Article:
The “Scope Management process” and the “Risk Mitigation” process illustrated in this document above, effectively addressed this issue by expanding the scope to provide dealers an interface to fulfil partial or complete orders from their inventory. The dealers would have a minimum of twenty-four hours to fulfil these orders, irrespective of time zone. Dealers would now be able to place the orders online and indicate they would fulfil the order from inventory, thereby not incurring the electronic surcharge.
Integrating new culture
Enterprises traditionally have team members, who have a lot of history within the organization. These tenured members are aware of the key stakeholders and business processes interwoven within the organization. Members of the eBusiness department are traditionally younger people with relatively little experience and exposure to the enterprise culture and processes. These individuals are overly optimistic and aggressive in their approach, and therefore make decisions that are unrealistic and develop schedules that are unattainable within the enterprise model. Tenured members are relatively more cautious with regard to estimating and committing to deliverables, as they are aware of the issues that typically emerge in their environment.
These two conflicting approaches on the project leads to miscommunication, as illustrated in Exhibit 4. This leads to missed deliverables, incorrect status reporting, and personnel conflicts.
The stakeholders realized early on in the project, that “Declining project morale” was a significant risk and they had to address this issue. The risk mitigation strategy they adopted was to collocate the team. Even though there were issues with “collocation”, as it disturbed the social structure and the work patterns of enterprise team members, the stakeholders adopted this approach.
As part of the Communication Management Practices, the project status reports and project meetings were being held on a regular basis. However, the information exchange across the groups wasn't happening at the level required for project success. Specifically, members of the various groups were providing updates, but were using their own colloquialisms, which were not helping the information exchange across the groups. As a result the early warning signs of “Declining project morale” were identified.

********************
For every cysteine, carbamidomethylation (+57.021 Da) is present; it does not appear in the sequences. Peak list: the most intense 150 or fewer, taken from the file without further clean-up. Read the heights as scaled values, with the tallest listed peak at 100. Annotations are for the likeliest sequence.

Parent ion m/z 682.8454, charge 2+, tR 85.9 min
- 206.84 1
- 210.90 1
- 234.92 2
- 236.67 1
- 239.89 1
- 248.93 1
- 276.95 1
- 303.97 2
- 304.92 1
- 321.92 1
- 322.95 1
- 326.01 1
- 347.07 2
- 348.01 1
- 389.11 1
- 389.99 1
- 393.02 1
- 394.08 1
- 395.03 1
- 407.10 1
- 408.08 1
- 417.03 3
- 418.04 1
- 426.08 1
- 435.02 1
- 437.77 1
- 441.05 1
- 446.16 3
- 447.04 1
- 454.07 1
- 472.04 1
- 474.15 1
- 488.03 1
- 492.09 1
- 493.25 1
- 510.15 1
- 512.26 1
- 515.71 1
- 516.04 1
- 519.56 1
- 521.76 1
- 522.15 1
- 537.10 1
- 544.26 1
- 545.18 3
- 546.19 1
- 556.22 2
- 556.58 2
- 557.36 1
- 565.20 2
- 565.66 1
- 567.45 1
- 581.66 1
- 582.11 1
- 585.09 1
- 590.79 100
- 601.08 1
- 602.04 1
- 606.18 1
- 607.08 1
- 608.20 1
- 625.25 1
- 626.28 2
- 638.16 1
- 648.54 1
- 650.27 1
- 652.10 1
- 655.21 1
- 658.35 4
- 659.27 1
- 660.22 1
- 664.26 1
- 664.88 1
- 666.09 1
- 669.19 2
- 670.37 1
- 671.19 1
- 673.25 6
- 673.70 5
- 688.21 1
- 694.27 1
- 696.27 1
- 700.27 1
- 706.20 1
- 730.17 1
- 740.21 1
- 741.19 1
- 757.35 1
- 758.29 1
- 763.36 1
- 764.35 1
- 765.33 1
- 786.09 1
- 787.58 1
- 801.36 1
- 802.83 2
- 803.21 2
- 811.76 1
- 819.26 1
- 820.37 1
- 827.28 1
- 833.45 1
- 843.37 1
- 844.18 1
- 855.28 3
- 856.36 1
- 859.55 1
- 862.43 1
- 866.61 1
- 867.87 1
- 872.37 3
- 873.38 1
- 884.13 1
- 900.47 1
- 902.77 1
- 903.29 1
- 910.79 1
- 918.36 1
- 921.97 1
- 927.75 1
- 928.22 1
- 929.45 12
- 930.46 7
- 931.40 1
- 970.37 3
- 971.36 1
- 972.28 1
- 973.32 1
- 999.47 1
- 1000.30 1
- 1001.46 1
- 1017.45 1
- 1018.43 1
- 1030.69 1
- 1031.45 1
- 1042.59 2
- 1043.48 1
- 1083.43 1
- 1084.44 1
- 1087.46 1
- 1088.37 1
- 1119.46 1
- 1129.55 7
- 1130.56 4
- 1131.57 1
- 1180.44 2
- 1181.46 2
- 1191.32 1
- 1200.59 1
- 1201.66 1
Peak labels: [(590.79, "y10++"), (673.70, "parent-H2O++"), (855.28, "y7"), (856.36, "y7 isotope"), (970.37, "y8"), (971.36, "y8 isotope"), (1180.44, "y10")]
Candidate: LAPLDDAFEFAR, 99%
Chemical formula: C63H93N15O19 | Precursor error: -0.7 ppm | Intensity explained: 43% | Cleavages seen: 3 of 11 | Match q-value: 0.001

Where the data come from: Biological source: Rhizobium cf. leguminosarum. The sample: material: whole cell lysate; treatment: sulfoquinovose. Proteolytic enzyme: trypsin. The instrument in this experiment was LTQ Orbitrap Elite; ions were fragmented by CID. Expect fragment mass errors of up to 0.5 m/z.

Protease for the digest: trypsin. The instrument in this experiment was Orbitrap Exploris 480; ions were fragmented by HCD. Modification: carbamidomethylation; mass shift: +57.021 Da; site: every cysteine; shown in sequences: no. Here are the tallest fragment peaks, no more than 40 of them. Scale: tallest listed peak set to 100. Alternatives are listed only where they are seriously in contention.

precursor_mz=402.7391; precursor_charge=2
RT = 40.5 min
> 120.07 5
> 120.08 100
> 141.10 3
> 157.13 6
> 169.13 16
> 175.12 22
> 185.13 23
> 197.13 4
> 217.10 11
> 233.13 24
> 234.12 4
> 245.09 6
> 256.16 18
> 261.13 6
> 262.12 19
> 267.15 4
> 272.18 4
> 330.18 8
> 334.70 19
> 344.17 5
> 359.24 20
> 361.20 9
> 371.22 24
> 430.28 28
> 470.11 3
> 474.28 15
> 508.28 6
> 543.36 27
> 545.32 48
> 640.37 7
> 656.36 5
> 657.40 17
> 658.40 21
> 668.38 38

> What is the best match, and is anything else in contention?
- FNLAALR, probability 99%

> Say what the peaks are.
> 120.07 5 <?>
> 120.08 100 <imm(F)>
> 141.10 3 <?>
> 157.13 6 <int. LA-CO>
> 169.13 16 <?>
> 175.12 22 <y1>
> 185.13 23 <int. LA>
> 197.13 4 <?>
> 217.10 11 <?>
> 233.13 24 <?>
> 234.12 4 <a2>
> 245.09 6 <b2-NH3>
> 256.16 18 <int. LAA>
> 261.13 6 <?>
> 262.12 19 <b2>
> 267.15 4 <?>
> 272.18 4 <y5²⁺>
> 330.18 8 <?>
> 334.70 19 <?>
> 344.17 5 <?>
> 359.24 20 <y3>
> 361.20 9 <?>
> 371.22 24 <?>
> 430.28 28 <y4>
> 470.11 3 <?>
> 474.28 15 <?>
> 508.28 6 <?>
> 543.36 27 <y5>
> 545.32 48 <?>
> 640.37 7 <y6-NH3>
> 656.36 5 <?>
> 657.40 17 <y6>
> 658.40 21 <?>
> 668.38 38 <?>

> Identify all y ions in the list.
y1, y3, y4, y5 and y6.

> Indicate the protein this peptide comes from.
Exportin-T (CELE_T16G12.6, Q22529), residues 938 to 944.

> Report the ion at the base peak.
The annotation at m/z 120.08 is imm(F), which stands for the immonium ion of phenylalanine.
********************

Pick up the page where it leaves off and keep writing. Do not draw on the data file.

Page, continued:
To address the declining project morale risk, the “Team Development” tools and techniques recommended by PMBOK® were adopted. The option chosen was to apply “Training” as a team development tool. Formal cross team training was introduced to improve the communication channels between the dependent groups. The training provided a platform for the team members to educate the entire project team and put them in a position of power. As illustrated in Exhibit 5, it also helped break the barriers between the different schools of thoughts, since the training was conducted in the form of off-site team building sessions. This enabled the team members to engage in more healthy informal information exchanges, thereby providing more meaningful status reports and more quickly achieving issue resolution.
We have in the above sections walked through real life examples of eCommerce projects and the tools and techniques from PMBOK® that were adopted to resolve the issues as encountered by the project team. The project manager need to recognize the early warning signs of the risk, prior to that risk occurring and address every risk event based on its impact. Mapping the requirements to “Business Needs” within the “Project Charter” in the context of “Identified risks” provides a powerful tool for appropriate risk resolution. The Scope management section thus provided a framework for not only addressing the risk but also to identify their occurrence early on. The Time Management section illustrated the importance of establishing precedence in “triple constraint” and utilizing that to guide the project decisions. Human resource management addressed the key aspects of difference in approaches and illustrated some of the ways to address them.
In varying degrees of emphasis, this project followed PMBOK® processes. Even though the project did not have strict process enforcement, key tools and techniques were leveraged by the team to effectively foresee risks and achieve satisfactory outcome for all stakeholders while fulfilling the demands of the project charter. We believe judicious application of processes with proper consideration to the business domain will ensure project success. By highlighting the PMBOK® processes applied during the project we have provided the audience with a leverageable framework for similar projects.
Project management Institute. (2000) A guide to the project management body of knowledge. Newtown Square, PA:PMI